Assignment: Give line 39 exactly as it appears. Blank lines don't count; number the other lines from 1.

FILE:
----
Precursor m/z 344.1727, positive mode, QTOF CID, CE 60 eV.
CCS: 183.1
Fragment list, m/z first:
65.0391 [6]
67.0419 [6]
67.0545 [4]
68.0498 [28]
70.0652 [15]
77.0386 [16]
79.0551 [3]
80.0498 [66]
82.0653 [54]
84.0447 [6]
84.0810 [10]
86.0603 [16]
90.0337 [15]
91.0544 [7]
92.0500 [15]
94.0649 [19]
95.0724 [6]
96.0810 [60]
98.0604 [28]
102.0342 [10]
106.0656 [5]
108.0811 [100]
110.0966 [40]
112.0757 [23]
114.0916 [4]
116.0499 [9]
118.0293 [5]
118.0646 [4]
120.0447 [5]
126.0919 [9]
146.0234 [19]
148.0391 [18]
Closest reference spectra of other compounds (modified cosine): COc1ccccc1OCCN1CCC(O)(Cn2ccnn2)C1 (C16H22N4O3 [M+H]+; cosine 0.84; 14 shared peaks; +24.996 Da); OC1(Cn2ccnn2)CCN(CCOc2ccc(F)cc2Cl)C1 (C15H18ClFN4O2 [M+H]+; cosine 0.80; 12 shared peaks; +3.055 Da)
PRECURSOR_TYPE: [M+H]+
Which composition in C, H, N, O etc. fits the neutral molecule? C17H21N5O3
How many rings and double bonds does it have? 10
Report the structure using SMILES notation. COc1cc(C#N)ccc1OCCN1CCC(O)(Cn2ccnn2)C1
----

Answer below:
How many rings and double bonds does it have? 10